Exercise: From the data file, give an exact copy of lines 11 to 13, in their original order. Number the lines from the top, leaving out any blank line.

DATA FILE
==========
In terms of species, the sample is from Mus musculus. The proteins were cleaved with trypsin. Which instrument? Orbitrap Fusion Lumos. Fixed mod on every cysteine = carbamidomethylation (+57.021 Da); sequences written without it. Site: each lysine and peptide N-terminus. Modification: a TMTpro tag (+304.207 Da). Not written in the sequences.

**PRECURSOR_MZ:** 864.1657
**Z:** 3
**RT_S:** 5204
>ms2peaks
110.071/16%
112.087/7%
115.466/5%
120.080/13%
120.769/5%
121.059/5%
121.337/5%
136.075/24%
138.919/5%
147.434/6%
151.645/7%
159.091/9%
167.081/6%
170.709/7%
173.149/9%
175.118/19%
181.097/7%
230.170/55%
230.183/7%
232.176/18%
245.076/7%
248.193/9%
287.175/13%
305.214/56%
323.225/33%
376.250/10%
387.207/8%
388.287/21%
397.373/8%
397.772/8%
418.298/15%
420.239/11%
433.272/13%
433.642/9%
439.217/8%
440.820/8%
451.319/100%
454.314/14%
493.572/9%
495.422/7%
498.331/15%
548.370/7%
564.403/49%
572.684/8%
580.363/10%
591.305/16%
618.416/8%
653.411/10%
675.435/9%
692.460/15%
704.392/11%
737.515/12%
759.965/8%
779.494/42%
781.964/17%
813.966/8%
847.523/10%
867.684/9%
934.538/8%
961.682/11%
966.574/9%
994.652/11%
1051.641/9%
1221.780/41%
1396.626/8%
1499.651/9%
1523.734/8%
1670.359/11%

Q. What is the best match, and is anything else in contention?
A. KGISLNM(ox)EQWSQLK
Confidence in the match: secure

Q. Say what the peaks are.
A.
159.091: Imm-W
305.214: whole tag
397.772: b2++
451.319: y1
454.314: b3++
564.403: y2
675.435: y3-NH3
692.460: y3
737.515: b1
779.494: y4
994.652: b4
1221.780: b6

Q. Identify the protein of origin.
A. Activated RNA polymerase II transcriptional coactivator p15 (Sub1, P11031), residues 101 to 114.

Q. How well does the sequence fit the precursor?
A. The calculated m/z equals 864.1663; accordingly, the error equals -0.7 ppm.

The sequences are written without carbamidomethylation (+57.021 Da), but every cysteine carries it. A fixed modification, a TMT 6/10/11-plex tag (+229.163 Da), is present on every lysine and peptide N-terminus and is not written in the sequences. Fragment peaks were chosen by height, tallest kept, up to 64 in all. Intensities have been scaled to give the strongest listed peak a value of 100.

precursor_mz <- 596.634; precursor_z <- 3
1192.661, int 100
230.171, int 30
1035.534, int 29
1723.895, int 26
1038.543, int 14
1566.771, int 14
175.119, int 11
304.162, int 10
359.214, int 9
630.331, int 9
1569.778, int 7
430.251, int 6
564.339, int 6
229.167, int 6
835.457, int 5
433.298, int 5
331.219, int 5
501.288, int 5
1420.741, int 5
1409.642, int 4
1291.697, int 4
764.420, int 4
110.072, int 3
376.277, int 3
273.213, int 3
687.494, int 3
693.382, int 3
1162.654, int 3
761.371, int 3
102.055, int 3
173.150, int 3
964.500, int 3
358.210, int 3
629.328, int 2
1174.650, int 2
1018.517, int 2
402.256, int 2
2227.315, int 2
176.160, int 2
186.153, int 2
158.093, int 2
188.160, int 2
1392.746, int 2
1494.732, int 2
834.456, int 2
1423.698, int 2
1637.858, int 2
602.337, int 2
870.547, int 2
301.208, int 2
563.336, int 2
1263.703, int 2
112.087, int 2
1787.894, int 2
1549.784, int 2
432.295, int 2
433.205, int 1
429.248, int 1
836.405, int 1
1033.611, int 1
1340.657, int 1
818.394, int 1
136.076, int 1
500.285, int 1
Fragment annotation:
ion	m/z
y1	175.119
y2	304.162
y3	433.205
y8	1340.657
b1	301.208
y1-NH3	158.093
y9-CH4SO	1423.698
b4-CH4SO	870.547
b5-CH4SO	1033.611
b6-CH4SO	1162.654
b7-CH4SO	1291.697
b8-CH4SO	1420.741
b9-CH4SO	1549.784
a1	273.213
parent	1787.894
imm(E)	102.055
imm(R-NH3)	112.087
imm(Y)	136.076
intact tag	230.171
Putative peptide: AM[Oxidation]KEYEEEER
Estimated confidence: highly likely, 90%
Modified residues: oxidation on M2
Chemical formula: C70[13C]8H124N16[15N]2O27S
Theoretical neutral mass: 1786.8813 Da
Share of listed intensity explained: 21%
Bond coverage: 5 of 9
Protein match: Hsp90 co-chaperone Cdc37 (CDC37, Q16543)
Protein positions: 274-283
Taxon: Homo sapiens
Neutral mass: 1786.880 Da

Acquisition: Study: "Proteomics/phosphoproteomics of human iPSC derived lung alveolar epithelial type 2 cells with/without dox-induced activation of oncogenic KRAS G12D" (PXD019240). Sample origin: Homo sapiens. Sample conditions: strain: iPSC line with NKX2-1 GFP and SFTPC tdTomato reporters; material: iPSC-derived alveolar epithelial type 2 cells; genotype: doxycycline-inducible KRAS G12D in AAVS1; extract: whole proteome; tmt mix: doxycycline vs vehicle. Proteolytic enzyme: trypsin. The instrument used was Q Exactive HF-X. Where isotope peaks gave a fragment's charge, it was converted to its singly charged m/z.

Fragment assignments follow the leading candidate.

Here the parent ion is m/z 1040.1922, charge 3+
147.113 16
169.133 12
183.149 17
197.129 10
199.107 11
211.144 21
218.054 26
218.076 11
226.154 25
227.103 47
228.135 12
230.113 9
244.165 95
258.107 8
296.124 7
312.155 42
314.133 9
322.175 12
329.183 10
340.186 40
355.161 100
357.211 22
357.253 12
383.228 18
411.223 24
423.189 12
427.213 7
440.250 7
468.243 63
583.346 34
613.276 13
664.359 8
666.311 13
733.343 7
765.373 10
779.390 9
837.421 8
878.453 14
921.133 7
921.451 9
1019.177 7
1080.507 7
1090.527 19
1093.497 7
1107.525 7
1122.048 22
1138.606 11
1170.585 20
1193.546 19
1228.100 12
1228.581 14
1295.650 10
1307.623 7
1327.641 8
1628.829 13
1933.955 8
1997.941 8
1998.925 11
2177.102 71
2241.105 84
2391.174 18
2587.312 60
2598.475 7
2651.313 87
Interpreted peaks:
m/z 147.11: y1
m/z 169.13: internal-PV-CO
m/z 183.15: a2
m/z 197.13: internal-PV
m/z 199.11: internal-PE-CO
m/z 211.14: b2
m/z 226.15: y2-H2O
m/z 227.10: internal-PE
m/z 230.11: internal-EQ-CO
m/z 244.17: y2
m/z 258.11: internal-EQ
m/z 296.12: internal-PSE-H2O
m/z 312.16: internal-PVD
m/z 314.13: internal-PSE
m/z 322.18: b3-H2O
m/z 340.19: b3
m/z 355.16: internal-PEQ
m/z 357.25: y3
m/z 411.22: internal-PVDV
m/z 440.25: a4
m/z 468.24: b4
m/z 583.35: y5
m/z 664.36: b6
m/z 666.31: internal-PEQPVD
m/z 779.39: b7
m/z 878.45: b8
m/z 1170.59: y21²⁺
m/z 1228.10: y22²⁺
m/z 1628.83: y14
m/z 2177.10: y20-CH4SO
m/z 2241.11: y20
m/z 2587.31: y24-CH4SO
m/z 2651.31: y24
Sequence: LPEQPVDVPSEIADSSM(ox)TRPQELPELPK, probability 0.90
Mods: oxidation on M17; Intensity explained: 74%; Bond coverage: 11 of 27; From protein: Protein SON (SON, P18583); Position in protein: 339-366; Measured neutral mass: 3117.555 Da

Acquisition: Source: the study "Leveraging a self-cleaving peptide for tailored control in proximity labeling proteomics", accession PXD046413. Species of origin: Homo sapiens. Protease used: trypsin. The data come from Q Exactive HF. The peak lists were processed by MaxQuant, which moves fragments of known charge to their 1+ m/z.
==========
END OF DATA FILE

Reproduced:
121.059/5%
121.337/5%
136.075/24%